Identify Subject Matter Experts (SMEs) with Needed Skills
Your team members play a crucial role in this. They should have the right skills for the completion of your cross-company integration project. This includes:
- Business Sponsor. Clearly identified business sponsors can serve as your cross-company integration project champions. Sponsors should be available on both sides of the integration, so everyone can be on the same page regarding the overall goals. These sponsors should be knowledgeable about the project’s strategic goals and have enough leverage with the companies involved to help overcome any project obstacles. The importance of having champions with enough leverage can’t be overstated since many integration projects fail due to disinterested stakeholders.
- Understanding of Business Processes on Both Sides of the Integration: The knowledge of where data needs to be synchronized and integrated starts with a complete understanding of the business processes on both sides of the integration equation. It requires some type of process mapping. This process mapping will help you define where you need to integrate your data. It is also useful in helping you identify any improvements required in your data integration effort.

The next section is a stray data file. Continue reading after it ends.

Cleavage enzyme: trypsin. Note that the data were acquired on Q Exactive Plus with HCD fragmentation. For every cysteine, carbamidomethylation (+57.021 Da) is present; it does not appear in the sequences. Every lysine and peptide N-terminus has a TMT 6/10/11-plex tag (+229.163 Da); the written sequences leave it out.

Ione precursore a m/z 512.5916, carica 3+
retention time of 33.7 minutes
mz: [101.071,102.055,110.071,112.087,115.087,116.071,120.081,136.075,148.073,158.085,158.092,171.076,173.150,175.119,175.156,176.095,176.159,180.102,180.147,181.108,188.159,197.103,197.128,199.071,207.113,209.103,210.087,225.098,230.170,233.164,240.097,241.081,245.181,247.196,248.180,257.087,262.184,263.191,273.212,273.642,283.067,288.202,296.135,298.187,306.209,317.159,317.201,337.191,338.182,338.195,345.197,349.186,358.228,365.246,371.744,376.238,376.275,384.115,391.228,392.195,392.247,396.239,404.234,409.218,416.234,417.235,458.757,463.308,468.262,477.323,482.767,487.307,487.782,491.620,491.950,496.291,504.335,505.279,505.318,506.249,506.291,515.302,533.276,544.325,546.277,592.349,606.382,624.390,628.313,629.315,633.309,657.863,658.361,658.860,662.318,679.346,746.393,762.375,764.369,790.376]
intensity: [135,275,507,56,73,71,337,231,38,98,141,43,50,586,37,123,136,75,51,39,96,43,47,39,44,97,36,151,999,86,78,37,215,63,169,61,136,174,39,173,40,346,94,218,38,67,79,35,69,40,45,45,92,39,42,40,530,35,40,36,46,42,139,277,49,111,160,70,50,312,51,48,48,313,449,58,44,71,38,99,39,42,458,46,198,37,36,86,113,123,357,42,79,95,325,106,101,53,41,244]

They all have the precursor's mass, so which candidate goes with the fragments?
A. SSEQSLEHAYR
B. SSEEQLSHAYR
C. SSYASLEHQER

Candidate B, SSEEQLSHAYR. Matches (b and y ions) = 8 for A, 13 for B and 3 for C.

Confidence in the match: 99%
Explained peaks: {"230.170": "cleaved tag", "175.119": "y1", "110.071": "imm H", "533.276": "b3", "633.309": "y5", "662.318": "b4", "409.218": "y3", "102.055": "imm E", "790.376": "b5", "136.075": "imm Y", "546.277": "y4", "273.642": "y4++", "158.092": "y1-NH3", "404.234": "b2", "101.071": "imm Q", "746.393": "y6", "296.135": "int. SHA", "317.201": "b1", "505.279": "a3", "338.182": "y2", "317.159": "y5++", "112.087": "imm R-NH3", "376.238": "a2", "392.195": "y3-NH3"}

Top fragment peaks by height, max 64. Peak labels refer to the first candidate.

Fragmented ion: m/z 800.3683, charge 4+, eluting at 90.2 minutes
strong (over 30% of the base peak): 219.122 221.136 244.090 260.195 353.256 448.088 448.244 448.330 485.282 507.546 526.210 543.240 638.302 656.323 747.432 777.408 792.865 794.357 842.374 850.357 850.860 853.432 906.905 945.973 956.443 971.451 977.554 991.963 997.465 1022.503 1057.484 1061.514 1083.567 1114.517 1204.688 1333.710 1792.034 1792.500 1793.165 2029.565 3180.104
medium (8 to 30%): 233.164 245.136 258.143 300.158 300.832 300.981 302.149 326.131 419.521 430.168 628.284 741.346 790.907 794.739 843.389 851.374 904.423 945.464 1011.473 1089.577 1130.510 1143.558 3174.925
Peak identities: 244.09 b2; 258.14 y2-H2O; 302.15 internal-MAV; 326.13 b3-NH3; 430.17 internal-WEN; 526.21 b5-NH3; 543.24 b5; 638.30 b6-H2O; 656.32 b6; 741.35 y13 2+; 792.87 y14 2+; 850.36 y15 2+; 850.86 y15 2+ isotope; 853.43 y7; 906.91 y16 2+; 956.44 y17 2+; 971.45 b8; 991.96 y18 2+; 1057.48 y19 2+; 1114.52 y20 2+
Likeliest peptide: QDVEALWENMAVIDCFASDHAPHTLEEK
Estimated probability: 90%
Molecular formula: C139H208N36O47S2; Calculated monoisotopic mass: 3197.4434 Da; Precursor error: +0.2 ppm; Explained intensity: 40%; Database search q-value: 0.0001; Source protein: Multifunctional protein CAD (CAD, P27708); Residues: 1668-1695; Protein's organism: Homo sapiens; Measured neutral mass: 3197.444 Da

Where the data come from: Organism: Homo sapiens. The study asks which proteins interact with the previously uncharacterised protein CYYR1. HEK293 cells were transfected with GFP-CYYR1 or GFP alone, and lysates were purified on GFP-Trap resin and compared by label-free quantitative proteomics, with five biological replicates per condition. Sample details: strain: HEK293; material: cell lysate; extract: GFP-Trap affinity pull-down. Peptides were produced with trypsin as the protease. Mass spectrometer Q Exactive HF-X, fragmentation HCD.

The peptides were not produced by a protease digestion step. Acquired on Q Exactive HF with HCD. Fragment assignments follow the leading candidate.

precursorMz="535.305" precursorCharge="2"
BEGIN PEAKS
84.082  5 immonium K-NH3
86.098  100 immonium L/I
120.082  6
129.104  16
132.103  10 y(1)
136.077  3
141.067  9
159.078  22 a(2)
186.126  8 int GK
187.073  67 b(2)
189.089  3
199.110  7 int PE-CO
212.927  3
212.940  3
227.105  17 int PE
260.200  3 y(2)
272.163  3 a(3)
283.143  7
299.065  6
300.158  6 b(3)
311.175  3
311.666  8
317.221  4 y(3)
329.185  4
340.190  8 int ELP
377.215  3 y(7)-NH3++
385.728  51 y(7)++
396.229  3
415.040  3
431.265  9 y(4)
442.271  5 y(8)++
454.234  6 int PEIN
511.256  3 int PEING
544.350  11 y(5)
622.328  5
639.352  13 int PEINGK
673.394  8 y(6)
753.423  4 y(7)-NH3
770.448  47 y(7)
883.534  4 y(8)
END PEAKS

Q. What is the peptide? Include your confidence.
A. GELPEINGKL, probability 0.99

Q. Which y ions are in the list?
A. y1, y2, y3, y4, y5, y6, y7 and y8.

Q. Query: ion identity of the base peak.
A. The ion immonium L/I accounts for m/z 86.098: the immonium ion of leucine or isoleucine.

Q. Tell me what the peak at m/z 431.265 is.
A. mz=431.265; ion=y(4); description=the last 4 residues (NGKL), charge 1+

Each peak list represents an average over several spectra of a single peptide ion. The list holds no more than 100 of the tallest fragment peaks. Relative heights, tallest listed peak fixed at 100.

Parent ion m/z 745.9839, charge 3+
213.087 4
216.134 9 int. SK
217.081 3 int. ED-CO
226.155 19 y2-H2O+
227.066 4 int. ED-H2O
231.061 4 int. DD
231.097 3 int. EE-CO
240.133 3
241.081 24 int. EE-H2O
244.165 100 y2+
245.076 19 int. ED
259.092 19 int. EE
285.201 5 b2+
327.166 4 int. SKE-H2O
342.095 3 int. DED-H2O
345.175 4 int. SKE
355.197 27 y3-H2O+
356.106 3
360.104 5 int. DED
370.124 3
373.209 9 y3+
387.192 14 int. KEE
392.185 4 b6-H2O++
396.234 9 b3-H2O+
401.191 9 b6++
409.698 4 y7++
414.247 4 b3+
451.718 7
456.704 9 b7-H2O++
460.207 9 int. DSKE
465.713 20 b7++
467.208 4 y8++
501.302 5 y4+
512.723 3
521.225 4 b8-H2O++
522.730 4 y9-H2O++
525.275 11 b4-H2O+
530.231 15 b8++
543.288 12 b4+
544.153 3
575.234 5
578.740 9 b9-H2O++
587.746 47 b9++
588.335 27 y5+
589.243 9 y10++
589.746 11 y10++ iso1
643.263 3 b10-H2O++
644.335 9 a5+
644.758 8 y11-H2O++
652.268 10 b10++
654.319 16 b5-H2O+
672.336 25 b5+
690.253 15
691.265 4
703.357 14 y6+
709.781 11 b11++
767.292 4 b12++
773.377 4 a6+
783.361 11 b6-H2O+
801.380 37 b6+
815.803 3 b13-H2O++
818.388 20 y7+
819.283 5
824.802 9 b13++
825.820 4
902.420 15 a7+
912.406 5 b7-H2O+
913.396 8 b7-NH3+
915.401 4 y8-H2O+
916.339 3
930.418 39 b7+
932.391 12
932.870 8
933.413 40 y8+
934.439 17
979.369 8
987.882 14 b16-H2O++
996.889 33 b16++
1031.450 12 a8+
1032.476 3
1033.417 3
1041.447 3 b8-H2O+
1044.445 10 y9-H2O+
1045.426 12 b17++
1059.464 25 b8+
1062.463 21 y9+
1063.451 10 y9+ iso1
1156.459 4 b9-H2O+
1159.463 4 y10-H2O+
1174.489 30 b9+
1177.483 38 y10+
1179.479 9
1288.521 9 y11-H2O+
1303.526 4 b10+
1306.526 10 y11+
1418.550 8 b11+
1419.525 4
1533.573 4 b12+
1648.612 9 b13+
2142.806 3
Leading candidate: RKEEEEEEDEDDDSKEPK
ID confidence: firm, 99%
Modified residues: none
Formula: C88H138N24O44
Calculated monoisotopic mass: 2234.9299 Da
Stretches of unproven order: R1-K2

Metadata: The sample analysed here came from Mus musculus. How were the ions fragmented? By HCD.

- Application Knowledge: Your team should include application SMEs who can identify the values and types of data expected by each application, how the application will use the data, and what the expected outputs are. This knowledge is an asset to a successful cross-company integration.
- Impact on Infrastructure: With the development of robust hi-speed networks, this is an often-overlooked part of the planning process. However, it’s essential to look at the volume of data and the types of systems being used to make sure any potential infrastructure bottlenecks have been identified and dealt with.